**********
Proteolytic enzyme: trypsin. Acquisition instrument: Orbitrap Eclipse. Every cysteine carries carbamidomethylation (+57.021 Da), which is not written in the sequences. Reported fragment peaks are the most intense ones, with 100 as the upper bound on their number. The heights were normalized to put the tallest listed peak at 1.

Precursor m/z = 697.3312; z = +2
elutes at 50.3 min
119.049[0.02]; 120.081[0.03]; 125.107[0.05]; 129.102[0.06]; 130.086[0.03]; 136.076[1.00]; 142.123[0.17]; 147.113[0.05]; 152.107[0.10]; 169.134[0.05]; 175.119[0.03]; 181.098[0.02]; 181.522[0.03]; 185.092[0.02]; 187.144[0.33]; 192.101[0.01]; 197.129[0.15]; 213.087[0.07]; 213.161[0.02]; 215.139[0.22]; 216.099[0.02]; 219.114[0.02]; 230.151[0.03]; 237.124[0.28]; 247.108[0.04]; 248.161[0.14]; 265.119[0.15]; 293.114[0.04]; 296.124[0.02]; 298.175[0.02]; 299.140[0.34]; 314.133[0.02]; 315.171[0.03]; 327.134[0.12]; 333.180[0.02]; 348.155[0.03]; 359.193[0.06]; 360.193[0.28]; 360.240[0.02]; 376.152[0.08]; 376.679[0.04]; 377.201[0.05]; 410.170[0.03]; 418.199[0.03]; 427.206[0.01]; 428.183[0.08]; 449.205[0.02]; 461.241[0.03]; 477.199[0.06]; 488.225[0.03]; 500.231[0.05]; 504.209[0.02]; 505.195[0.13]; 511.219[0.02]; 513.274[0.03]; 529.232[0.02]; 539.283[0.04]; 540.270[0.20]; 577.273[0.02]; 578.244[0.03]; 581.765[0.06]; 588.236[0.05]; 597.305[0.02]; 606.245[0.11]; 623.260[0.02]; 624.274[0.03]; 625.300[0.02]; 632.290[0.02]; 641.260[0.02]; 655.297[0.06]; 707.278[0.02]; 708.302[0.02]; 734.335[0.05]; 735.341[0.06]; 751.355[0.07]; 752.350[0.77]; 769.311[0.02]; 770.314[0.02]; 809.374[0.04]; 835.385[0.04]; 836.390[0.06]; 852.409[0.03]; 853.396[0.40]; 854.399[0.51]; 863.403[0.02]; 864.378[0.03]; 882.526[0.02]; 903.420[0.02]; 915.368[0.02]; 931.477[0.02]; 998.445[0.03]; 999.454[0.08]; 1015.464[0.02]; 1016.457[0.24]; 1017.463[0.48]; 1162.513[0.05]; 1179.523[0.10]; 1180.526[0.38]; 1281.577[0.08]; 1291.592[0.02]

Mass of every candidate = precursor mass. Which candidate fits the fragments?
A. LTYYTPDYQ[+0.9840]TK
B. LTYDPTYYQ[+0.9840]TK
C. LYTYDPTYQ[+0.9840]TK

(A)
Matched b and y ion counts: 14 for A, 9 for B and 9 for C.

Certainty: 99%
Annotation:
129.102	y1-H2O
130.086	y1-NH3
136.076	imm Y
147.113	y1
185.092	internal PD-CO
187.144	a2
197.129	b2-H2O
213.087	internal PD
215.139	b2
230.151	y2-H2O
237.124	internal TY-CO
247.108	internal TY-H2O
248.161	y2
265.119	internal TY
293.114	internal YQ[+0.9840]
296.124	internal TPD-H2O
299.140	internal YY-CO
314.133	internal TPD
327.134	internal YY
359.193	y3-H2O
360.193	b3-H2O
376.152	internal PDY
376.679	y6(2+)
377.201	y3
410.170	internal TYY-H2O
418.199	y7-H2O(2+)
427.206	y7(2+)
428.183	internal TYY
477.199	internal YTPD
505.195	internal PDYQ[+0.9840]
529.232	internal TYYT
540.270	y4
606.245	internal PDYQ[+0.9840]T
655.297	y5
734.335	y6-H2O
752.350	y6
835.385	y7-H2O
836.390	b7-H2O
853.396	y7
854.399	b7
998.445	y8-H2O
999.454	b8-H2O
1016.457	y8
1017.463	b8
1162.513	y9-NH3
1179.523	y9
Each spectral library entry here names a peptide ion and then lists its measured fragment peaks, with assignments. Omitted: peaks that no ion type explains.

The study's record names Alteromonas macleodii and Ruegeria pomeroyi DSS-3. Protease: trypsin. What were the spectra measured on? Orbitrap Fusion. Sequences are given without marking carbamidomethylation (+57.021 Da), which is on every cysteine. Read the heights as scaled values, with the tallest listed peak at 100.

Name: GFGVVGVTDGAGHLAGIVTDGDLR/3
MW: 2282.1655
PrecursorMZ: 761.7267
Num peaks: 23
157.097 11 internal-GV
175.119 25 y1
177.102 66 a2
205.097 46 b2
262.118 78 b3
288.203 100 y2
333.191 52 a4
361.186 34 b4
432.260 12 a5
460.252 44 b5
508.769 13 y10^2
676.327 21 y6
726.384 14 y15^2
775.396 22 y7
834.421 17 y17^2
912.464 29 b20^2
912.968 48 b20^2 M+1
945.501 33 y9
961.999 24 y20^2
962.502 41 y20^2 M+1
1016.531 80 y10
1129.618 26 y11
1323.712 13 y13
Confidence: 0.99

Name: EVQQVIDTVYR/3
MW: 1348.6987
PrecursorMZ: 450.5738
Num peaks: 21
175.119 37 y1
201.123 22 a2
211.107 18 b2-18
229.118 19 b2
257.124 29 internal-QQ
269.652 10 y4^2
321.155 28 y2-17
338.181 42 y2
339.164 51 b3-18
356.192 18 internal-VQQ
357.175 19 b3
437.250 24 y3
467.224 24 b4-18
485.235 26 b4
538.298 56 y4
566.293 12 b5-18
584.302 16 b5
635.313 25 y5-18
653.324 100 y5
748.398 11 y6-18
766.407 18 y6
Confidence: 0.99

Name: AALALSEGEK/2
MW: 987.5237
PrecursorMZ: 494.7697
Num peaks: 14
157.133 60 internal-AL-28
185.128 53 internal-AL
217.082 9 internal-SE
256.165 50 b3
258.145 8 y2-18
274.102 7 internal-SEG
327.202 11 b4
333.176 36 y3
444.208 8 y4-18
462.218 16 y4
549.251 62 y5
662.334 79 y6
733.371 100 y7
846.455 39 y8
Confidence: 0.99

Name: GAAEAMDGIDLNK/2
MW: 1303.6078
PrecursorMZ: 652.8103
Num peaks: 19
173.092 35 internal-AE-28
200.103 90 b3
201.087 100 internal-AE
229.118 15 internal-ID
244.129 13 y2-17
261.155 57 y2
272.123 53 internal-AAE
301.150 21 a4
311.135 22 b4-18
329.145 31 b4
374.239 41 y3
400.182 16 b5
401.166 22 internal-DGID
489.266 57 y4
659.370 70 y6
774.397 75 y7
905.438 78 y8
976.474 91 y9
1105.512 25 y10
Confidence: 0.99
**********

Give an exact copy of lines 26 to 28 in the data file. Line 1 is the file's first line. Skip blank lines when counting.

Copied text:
265.119	internal TY
293.114	internal YQ[+0.9840]
296.124	internal TPD-H2O